Interview with Yadullah Hussain

yadYadullah Hussain joined Dawn as a trainee sub-editor in 1993, working at what was then called the Tuesday Review. He says, “I had the unique privilege of working under Ahmed Ali Khan, editor in chief of Dawn at the time. Through my frequent interactions with him I learnt the value of journalism and the quest for the truth. He once said to me, ‘I don’t want geniuses, I want hard working people.’ I took that to heart and it worked well for me as I am not the sharpest tool in the shed! The only way I could get ahead was to work hard.

“I also had the pleasure of working with extremely talented individuals at Dawn, but foremost was the Tuesday Review editor Uneza Akhtar, who gave me tremendous freedom to write on varied subjects and express myself. I would like to believe that at The Review we created a very special literary haven that showcased Pakistan’s artists and literary figures.

“I left Dawn in 1998 and went to Dubai and spent just over a decade at various monthly and daily publications. Before I moved to Canada, I was managing editor of a regional business newswire and data provider Zawya.com.”

Yadullah Hussain migrated to Canada in 2010, and luckily got a job at the venerable Financial Post, where he is the Energy Editor. The FP is the business section of the National Post, a part of Canada’s largest chain of newspapers. He covers Canadian oil and gas sector and wider global energy issues.

3Recently Yadullah was awarded the Newsmaker of the Year award given by Global Petroleum Survey recognising the services of a journalist covering the oil and gas sector. He says, “It was for the work the entire FP Energy team had done over the past year and I share this award with my colleagues Claudia Cattaneo and Geoff Morgan.”

Here is what he says about the electricity crisis in Karachi:

There are heatwaves, floods and other climatic episodes in many countries, but we almost never hear of similar death tolls. Why? Because the authorities plan better and there are systems in place to limit loss of life. Politicians and emergency officials are held accountable and lose their jobs in the event of failure or slow response. So yes, heatwaves can be uncomfortable, but with some foresight and precaution the tragic loss of life could have been avoided.

”These events can now be predicted with some degree of accuracy in advance and should not have caught us unawares.
“I have not lived in Pakistan for some time but the issue of power blackouts has been a common occurrence since I was growing up in the 80s and well into the 1990s.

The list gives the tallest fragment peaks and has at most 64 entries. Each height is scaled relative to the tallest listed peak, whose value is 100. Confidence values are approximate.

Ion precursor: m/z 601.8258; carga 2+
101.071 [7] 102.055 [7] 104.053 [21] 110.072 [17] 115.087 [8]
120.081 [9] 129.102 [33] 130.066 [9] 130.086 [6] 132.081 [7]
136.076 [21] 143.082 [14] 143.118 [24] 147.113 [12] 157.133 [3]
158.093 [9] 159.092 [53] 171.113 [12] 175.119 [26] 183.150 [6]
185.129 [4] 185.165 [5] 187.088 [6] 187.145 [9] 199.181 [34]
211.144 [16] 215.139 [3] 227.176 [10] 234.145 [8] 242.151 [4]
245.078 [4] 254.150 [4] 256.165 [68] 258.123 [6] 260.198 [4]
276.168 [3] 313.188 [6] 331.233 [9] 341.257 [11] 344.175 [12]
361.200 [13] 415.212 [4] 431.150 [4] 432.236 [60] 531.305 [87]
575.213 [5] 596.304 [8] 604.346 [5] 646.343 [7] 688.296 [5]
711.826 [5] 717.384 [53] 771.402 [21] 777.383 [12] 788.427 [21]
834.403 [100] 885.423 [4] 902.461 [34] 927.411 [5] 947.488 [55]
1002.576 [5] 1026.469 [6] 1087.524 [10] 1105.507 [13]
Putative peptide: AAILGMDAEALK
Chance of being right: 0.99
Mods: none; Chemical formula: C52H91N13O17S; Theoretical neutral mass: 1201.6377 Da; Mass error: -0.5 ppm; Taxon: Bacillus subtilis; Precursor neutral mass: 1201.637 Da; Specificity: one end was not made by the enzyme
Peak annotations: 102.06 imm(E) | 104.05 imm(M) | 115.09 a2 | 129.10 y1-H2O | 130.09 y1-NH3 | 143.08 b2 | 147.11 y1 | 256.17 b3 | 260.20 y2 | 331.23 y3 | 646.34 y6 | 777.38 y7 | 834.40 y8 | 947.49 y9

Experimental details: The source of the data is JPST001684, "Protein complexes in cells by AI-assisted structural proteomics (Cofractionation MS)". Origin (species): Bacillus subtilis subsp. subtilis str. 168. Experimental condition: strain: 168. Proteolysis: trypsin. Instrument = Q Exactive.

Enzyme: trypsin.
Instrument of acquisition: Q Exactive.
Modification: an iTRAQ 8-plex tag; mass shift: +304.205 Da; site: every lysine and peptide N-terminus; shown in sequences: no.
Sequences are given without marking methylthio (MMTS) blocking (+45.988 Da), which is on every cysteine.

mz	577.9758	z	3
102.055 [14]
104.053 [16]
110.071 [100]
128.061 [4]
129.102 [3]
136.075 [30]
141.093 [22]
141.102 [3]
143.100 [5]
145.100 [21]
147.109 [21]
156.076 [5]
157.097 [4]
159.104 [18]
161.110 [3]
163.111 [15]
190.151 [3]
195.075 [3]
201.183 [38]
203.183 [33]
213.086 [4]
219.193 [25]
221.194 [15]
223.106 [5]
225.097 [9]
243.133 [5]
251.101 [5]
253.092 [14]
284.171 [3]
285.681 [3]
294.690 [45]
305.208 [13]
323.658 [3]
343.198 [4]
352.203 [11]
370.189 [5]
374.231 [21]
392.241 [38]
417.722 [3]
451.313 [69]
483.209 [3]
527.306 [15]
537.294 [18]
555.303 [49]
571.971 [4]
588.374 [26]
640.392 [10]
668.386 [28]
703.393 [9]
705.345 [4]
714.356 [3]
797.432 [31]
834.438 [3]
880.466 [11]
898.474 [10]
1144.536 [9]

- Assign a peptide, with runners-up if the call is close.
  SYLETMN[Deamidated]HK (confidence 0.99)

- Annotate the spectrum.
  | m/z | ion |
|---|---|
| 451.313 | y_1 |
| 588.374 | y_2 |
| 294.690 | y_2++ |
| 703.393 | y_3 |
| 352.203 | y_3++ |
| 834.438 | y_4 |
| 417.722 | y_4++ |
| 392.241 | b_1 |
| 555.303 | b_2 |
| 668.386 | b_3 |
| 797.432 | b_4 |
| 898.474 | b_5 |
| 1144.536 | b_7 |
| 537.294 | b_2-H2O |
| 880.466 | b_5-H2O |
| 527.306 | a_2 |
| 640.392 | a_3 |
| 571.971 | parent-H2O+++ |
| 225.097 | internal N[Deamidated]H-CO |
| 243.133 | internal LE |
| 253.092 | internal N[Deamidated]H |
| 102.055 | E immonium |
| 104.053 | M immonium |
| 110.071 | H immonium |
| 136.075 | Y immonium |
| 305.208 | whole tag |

“There is no political will in Pakistan to resolve the issues. According to the Asian Development Bank power shortages cut Pakistan’s GDP by 2 per cent in 2013. Access to power sources is crucial for any meaningful business activity.

“I follow the global economy quite closely, and I feel Pakistan has all the right ingredients to be a dynamic, emerging economy: growing, young population, natural resources, geographic location and industrious people.

“But we falter in key areas: instability, lack of education and inadequate power generation. These are central to Pakistan’s prosperity. But I have yet to see any meaningful policy statement or strategy that focuses on these shortcomings.

 

“Karachi, as Pakistan’s economic engine, needs power to build manufacturing bases, trade and services industry. But the political parties, many who claim to represent the interests of Karachi and Sindh do not have a plausible strategy that addresses the issue.

Egypt has made resolving power shortages a central plank of its economic policy. The country is has commitments from investors, despite the political instability in the country. Egypt’s population is 82mn. Pakistan’s population is 182 million – investors would be keen to invest in the country with such a large population if only they can see some commitment to resolve the energy crisis.

“Conserving energy is a strong pillar that could help us reduce energy consumption. Energy intensity, which means a unit of power need to produce a unit of GDP, is declining across the world.

Simple things such as higher rates during peak week day hours (say 8-5pm), and significantly reduced rates during weekends and nights is a powerful financial incentive for home consumers to manage their consumption, and ensure the system is not burdened during peak time. It is a common practice in many countries. Manufacturing bases and services would have their own affordable rates that are not too onerous but stimulate development.